BUS safety plans are being rolled out after the public told the Northumbria Police Commissioner they want to see safer journeys across the North East.

While people are overall feeling safer when boarding the bus, tackling youth ASB and responding better to complaints have been identified as areas needing improvement and Commissioner Kim McGuinness said is determined to address them.

That’s why she is investing millions of pounds in a range of solutions from youth workers across transport networks, and the Safer Transport Northumbria App, to help make reporting concerns easier.

The renewed plans follow the findings of a bus survey conducted by PCC Kim McGuinness’s office earlier this year.

Although bus users were largely positive about feeling safe on buses, many expressed clear issues with the cost of travel during what are financially challenging times for many of the region’s families. There was also dissatisfaction around local routes and the handling of complaints.

Of the issues that bus users had experienced, anti-social behaviour, intimidating groups of people on buses and in stations, and alcohol related issues were the most common.

Last year, the PCC’s transport survey found that people want public transport that is not only reliable and affordable, but safe too. While this most recent bus survey echoed these wishes, it found 72 per cent felt safe or very safe when using the region’s buses – better than those who completed the Commissioner’s public transport survey in January (42%).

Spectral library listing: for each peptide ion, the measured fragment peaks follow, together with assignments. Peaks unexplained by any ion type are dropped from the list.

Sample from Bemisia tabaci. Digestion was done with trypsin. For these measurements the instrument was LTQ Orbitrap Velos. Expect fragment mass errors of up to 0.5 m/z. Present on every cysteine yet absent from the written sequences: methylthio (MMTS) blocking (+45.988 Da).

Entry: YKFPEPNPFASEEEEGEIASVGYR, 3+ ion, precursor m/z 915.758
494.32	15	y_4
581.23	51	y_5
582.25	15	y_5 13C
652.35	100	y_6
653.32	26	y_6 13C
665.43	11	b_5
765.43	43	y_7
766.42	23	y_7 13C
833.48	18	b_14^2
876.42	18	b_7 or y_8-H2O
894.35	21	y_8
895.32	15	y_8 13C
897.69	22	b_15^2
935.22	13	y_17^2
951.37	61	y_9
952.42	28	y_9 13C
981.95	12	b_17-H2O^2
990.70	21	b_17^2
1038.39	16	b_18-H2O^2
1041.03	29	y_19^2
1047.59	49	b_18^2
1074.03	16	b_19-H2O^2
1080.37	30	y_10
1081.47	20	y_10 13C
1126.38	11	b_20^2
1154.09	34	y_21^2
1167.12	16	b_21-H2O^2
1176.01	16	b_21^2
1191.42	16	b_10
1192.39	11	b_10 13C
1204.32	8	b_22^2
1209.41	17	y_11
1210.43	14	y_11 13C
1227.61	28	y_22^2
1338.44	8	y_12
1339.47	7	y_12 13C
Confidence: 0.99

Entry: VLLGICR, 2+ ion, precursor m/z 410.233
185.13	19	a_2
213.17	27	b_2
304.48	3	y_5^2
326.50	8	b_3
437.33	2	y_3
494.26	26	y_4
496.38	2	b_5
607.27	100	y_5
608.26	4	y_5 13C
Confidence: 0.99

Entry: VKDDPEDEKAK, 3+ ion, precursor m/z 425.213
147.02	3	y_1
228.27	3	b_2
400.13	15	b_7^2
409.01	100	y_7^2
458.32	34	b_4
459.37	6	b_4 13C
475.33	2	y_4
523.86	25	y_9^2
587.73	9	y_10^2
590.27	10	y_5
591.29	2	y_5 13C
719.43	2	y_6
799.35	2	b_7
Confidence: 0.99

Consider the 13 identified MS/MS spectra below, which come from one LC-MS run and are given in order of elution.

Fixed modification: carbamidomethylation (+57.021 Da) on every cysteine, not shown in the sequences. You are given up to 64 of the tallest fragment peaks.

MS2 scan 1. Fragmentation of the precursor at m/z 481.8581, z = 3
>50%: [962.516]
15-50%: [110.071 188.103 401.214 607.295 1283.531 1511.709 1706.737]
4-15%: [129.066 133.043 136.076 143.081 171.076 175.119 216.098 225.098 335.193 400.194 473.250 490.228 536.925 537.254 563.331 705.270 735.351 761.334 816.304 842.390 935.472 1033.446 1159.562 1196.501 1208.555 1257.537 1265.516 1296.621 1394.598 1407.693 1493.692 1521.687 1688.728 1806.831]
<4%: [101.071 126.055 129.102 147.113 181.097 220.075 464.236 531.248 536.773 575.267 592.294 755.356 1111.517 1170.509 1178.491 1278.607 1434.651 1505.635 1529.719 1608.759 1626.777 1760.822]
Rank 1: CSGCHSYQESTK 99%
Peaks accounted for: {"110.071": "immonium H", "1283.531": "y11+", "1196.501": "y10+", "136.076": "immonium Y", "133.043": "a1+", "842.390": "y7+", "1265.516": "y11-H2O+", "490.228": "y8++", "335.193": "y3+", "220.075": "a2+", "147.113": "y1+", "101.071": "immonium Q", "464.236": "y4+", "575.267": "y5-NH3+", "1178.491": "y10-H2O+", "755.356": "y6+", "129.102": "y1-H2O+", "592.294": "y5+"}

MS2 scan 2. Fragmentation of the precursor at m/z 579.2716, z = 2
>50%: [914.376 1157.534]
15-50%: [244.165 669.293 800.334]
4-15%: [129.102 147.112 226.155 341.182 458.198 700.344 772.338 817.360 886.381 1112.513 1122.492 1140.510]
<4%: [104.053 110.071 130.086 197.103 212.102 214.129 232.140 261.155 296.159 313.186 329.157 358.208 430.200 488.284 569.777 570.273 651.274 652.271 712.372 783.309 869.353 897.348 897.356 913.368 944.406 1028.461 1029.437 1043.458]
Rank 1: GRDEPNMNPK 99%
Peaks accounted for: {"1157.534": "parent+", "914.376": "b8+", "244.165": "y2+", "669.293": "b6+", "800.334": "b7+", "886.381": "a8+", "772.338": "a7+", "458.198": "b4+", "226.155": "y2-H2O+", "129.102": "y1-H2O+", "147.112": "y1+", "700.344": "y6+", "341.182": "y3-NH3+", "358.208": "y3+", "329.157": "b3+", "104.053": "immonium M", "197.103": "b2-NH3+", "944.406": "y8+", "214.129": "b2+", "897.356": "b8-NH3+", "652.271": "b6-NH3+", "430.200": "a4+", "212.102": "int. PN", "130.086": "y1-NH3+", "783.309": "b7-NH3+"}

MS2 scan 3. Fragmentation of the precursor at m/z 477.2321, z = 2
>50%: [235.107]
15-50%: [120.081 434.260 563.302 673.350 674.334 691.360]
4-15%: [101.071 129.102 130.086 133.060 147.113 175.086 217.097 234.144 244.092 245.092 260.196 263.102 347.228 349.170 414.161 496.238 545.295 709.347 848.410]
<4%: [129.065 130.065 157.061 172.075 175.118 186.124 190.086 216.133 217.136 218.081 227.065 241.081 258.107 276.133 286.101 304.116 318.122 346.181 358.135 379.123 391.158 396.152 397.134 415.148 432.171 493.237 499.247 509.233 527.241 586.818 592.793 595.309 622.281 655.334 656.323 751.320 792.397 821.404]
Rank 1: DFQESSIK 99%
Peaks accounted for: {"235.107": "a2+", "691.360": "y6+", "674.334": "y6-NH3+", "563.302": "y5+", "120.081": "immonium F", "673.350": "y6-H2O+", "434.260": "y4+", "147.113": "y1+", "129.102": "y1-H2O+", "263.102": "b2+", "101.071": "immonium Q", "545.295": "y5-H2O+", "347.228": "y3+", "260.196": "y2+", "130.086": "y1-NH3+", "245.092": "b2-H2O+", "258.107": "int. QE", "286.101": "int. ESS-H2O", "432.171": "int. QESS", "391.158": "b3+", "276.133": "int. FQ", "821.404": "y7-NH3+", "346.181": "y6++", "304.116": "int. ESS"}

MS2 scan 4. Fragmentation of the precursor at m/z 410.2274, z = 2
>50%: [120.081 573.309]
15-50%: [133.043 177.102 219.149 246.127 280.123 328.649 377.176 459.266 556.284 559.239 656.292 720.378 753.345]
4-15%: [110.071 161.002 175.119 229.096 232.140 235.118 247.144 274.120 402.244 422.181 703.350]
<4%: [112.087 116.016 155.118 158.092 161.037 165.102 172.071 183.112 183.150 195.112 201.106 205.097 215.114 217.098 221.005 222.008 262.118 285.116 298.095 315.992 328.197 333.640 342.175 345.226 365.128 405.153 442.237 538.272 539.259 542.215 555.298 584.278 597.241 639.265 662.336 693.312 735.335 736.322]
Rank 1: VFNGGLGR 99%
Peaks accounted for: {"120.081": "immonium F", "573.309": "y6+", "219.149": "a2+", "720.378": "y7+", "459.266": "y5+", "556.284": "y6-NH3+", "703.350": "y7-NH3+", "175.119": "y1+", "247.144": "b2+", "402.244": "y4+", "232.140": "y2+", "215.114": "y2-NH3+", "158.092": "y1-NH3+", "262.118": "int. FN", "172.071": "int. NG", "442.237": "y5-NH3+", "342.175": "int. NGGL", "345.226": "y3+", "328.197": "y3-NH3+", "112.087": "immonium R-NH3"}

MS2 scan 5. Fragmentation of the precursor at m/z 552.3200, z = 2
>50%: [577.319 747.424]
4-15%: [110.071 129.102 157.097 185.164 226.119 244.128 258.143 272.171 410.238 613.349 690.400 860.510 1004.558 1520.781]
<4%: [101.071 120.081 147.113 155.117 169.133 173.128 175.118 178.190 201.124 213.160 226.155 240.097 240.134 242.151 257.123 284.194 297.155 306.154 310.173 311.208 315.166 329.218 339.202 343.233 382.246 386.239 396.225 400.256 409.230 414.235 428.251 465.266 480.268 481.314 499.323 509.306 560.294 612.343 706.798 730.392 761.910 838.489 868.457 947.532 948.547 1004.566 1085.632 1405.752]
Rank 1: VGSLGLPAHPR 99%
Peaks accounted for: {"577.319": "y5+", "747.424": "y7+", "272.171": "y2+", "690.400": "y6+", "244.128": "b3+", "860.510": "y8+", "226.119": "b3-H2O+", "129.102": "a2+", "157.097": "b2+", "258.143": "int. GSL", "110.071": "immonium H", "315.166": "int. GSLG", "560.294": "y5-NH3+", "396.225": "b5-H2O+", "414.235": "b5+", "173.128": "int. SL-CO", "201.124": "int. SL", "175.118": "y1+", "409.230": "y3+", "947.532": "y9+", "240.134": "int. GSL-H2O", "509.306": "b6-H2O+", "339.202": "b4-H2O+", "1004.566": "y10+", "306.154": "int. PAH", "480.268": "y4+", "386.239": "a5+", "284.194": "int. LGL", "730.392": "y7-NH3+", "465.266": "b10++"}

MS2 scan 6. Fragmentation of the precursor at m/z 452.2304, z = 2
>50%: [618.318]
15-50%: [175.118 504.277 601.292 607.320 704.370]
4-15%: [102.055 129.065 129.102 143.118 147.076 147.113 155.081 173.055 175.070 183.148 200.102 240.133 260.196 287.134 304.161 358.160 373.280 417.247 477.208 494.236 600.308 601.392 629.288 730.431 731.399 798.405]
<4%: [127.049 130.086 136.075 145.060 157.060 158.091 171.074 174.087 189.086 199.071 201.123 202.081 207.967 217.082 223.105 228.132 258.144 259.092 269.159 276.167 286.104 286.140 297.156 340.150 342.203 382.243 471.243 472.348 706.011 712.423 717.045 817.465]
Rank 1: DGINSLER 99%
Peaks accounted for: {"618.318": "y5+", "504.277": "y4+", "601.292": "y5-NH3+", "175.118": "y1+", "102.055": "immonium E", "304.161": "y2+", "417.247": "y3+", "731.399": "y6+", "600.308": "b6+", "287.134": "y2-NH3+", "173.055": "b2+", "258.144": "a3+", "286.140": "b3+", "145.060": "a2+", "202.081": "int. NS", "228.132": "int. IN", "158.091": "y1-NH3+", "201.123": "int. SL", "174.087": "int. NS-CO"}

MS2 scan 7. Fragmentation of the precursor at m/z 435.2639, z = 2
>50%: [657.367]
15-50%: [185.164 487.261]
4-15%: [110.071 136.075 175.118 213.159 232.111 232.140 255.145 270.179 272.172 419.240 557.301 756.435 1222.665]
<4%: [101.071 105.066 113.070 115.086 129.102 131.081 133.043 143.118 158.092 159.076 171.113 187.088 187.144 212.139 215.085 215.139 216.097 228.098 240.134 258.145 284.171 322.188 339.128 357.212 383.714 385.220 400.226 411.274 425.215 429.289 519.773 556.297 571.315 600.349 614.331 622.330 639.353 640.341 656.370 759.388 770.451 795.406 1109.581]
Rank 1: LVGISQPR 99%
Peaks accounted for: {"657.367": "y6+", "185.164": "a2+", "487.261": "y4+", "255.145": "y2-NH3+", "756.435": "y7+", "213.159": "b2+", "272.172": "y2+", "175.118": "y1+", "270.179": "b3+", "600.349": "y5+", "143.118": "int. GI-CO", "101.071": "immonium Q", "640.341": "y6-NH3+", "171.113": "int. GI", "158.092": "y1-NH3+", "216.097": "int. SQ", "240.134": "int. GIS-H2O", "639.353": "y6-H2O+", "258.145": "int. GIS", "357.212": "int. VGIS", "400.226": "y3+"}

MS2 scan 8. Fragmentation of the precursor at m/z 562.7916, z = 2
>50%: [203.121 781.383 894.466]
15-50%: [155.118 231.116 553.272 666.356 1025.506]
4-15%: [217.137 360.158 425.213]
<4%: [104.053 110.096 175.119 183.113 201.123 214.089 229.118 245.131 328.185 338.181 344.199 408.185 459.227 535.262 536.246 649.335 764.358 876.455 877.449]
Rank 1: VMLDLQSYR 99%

The Commissioner welcomed the progress made but acknowledged there are still 28 per cent who feel less safe, something which needs addressing. Other improvements will include more patrols and support from street pastors to help look after vulnerable passengers, as well as focused operations during busy periods.

A newly formed Multi Agency Transport Team (MATT) will also bring key organisations together to support the police response, particularly around interchanges and transport hubs.

Northumbria Police and Crime Commissioner, Kim McGuinness, said: “It’s a critical time for our bus companies because it’s a critical time for passengers. We must get bus travel right. We have a lot of plans in place to make travel safer already, which I am supporting with this investment, but with the Government grants that propped up the bus companies during the pandemic disappearing, I’m concerned about the impact on services and prices. It’s crystal clear these things matter so much to people right now.

“Let’s not forget we are one of the poorest regions in the country – cuts will undoubtedly hit us the hardest. Buses are relied on by the poorest in society. These people can’t pop to work in their car because they can’t afford one. We must get buses right. It’s one of many tools that can be used to help alleviate poverty – giving people access to opportunities and support. Poor transport only makes hardship worse and that’s not what any of us want for the people of the North East.”

Cllr Martin Gannon, Chair of the North East Joint Transport Committee, said: “Our bus network is really important for local people – helping people travel to access education, work or leisure opportunities in a sustainable way

“It is absolutely essential that people feel safe when travelling in the region, so I’m fully supportive of this investment to improve personal safety which I’m sure will help even more people to use public transport with confidence.”